Official stamps in his registration book also indicate he was at Fowlmere Camp, Cambridge, and Nettlebed, Oxfordshire.
His paperwork shows he was discharged from the Polish Resettlement Corps on 6th January 1948 at a camp in Trumpington, Cambridge. According to his Alien Order: Certificate of Registration he was sent to Peldon Hostel about seven months later on 21st August 1948. He was to stay in Peldon just over two years to 2nd October 1950.
Above: Aleksander's documents show his removal to Peldon Hostel and permission to work for the Agricultural Executive Committee as a farm labourer. The AEC had probably run the hostel throughout the war given the POWs and Women's Land Army were all engaged in agriculture.
It can be seen that, as an 'alien', Aleksander's movements were monitored by each local Police Force and the Employment Agency was involved in finding him work.
On another page of his registration booklet he is found work as a 'houseman' (housekeeper) at the YMCA during his stay in Peldon Hostel.
Above: our only picture of the inside of Peldon Hostel
Aleksander is back left in this group photo. Although barely visible, the hostel buildings in Peldon are in the
background. Was this the entire group living at the hostel (with a photographer)? The account of the late Ethel Miller (Peldon's 'matriarch') was that there were ten Polish men living at the hostel.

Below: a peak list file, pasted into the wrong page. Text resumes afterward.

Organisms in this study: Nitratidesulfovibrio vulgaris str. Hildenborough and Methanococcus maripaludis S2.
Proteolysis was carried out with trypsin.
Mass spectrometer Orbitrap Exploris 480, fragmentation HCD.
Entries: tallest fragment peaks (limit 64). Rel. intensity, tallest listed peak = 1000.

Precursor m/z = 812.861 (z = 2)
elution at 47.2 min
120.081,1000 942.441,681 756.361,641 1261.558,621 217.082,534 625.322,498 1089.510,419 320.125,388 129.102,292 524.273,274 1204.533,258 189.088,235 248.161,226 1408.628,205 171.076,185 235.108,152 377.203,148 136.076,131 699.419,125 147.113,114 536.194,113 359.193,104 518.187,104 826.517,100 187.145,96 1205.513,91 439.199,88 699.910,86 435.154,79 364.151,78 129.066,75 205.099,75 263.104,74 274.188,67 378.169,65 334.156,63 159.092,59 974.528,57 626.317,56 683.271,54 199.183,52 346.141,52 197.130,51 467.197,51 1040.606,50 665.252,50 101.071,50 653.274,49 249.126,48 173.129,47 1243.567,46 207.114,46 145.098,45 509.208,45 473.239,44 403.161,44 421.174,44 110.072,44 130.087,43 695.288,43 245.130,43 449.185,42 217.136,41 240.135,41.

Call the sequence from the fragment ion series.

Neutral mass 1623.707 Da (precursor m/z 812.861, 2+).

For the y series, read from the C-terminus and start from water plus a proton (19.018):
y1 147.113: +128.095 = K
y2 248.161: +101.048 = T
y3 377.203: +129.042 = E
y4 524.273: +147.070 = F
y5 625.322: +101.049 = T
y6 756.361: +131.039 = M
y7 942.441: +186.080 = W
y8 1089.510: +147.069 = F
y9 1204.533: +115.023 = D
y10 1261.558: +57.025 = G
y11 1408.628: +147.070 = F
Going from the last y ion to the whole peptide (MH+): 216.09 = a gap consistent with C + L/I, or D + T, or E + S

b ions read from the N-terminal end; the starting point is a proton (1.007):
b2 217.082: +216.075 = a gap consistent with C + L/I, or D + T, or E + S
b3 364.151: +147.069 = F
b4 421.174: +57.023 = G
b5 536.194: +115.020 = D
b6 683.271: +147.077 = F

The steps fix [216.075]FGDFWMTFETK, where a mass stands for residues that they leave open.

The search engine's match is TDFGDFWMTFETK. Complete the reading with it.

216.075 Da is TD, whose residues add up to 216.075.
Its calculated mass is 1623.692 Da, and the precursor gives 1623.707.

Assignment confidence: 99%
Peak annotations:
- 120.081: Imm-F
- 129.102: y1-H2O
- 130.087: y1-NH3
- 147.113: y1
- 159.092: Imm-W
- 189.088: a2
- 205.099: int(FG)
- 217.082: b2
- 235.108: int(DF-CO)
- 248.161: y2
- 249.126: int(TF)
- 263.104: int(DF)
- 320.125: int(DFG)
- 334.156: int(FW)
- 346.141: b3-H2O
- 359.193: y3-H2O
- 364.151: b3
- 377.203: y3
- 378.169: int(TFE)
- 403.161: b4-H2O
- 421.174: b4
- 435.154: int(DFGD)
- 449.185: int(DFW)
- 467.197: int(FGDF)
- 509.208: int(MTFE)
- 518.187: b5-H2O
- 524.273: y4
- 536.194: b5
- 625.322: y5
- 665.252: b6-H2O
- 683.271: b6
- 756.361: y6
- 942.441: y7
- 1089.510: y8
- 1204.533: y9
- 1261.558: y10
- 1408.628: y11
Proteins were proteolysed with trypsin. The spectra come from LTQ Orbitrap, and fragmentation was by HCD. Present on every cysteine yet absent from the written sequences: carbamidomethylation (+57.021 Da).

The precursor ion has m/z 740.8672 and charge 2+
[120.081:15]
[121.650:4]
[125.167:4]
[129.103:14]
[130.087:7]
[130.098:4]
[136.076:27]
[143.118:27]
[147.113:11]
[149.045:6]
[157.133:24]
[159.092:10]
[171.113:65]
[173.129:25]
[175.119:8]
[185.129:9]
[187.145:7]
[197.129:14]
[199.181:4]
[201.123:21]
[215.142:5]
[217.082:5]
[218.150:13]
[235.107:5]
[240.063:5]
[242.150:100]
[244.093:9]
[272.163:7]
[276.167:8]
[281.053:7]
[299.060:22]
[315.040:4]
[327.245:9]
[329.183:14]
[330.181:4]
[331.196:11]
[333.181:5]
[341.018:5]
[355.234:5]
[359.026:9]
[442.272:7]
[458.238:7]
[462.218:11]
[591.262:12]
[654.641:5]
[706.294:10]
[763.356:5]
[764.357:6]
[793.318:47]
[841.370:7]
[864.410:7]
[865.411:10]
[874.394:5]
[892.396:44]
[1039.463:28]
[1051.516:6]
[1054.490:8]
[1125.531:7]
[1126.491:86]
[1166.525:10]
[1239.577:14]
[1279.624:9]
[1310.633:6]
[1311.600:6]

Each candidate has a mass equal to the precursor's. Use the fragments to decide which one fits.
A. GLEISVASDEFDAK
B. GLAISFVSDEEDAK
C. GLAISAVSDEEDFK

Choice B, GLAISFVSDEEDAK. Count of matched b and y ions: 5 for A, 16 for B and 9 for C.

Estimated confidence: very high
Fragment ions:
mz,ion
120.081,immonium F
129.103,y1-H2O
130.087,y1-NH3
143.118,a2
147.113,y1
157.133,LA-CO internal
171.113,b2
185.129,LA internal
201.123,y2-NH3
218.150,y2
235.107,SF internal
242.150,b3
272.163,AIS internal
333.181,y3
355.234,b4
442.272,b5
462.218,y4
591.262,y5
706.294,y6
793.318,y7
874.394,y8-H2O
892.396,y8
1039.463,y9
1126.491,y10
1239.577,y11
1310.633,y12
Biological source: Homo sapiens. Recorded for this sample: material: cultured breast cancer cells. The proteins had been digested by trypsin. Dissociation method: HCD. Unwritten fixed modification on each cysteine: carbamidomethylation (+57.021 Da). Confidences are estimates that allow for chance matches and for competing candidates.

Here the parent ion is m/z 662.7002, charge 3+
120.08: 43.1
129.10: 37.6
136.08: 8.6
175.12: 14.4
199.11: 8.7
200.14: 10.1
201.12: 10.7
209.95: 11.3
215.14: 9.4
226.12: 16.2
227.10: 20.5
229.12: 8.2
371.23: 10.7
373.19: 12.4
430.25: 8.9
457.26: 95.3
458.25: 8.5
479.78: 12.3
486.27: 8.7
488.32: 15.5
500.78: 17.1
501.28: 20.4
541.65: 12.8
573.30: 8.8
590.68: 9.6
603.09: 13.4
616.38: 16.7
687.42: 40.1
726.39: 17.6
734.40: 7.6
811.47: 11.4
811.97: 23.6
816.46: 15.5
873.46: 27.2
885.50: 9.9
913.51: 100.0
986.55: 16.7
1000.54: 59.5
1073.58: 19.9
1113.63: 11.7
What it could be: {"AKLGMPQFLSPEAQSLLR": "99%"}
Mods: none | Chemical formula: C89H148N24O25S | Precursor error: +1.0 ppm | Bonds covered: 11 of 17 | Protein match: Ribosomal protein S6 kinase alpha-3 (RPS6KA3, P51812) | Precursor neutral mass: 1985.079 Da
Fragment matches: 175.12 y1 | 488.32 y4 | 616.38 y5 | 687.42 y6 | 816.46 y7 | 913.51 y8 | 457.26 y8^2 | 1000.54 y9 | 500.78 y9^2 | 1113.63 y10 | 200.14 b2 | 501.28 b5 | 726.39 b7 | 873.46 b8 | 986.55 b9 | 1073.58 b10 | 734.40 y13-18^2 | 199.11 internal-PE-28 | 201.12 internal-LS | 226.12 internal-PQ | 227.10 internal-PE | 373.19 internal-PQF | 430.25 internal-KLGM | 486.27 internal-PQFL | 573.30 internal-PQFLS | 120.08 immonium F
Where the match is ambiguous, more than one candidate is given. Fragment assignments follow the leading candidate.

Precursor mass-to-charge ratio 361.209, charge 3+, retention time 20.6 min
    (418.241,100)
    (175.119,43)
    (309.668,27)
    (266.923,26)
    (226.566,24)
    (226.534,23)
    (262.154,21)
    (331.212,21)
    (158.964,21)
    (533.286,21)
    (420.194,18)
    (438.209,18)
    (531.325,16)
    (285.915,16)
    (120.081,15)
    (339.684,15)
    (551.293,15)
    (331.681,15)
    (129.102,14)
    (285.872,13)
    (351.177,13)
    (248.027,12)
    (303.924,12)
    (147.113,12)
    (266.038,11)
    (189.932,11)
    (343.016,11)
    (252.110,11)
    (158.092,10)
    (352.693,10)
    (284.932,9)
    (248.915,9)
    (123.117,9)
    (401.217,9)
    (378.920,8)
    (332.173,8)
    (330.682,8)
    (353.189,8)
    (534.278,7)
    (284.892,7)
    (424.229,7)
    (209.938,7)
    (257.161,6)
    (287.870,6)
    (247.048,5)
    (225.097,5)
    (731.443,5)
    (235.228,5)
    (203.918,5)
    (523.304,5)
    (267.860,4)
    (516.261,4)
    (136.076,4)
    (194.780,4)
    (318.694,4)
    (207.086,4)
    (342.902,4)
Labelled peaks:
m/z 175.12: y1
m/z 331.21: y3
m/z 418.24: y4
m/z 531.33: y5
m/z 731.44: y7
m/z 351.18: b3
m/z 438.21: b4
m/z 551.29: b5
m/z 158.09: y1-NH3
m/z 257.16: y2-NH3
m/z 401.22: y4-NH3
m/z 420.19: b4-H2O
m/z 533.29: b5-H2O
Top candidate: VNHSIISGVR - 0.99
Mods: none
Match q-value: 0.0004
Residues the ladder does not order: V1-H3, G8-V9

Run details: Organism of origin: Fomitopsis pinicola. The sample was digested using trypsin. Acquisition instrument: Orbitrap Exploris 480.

A picture, above, of eight men all playing instruments outside Peldon's hostel.
Aleksander Kronda outside Peldon Hostel, Wigborough Road
Following his time in Peldon Hostel, Aleksander moved on to Reading having been granted permission to work.
By 1949 figures show that 80% of men who passed through the PRC were no longer dependent on financial support from the government.
Aleksander met Chris's mother in the late 1950s in Newport, South Wales and raised a family of five, three of whom still live in Newport, his children are now trying to fill in the details of his life especially his time in Peldon. Chris writes